Also, if I ruled the world, there would be strict penalties for not getting back into the right lane as soon as you can see the headlights of the car you just passed in your rear view mirror (assuming there is not another vehicle you must immediately pass).

Manners, I tell you. Basic human courtesy. 

(I sound like a cranky old person. So be it.)


Well, that was fun. Not only did I get to see my family and drive in a lot of snow, but I missed a flight for the first time that was not the airline's fault (i.e. I actually missed a flight, not a connection).

When I got back to my parents' house on Monday night at 11:45 pm (yeah, I know), it was raining and 40 degrees. When my dad and I set out for the airport at 6:00 am the next morning (I don't want to talk about how little sleep I got), it was sleeting, the temperature was in the 20s, and the road was an ice skating rink.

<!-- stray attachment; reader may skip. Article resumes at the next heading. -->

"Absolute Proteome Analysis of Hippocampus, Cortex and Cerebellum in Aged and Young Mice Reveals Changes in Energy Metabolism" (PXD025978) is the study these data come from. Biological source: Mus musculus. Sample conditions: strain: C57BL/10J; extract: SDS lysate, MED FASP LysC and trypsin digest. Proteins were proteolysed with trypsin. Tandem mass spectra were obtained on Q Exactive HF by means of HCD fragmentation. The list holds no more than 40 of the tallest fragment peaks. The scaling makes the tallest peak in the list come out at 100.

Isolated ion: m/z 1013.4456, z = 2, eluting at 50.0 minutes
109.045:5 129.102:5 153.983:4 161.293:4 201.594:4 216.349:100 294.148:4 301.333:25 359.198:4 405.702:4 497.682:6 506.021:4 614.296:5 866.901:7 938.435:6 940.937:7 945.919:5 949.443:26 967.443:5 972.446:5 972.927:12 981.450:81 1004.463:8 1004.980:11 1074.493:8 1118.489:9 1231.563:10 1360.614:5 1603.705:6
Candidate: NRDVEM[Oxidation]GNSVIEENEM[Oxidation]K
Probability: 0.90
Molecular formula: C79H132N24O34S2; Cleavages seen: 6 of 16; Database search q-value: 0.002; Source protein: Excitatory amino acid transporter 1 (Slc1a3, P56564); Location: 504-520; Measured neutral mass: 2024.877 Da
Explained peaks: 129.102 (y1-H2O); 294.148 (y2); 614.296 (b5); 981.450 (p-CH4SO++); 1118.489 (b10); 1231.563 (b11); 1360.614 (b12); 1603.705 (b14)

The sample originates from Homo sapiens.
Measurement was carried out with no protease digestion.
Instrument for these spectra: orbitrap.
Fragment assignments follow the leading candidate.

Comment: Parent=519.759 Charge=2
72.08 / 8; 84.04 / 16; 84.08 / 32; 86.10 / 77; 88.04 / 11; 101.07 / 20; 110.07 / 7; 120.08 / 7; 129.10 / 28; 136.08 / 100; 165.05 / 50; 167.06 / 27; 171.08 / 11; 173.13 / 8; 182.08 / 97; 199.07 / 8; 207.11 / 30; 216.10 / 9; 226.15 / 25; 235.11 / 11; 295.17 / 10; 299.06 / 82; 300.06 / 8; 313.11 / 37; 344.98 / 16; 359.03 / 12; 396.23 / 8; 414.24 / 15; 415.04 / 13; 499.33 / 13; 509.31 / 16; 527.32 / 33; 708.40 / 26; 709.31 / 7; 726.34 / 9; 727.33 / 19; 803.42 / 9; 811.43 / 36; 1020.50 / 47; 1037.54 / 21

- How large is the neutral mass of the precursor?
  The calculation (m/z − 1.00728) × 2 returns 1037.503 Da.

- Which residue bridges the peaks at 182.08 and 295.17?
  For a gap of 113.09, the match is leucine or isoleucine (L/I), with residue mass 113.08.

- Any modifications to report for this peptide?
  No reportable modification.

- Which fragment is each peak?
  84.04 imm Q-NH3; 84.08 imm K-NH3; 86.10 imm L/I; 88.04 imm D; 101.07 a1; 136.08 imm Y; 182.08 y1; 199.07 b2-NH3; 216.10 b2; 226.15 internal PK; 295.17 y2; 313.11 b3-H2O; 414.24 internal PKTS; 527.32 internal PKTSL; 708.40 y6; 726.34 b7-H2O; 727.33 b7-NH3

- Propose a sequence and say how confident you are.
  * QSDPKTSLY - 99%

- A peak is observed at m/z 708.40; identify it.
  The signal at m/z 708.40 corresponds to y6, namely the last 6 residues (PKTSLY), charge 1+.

Sometimes I exaggerate for comic effect, but I kind of mean that literally on this occasion. Obviously the road was not the size and shape of an ice skating rink, being a road, but it was about as slippery as a newly zambonied rink. I know this because at one point, while we were sitting stopped on the highway, I opened the door of the car and put my foot out onto the ice. I would not have tried even to walk on it if I could help it.

We fully intended to leave for the airport at 5:45, but we did not manage that, and by the time we set out just after six, we'd been hearing sirens for a while. This is not exactly how one wants to begin a 40 mile trip to the airport.

It turned out that there was an accident right outside my parents' neighborhood, on the fast, narrow road that runs to the highway. We didn't know until much later that the person who was seriously injured in that crash was, typically of a town that size, a friend of some of my cousins.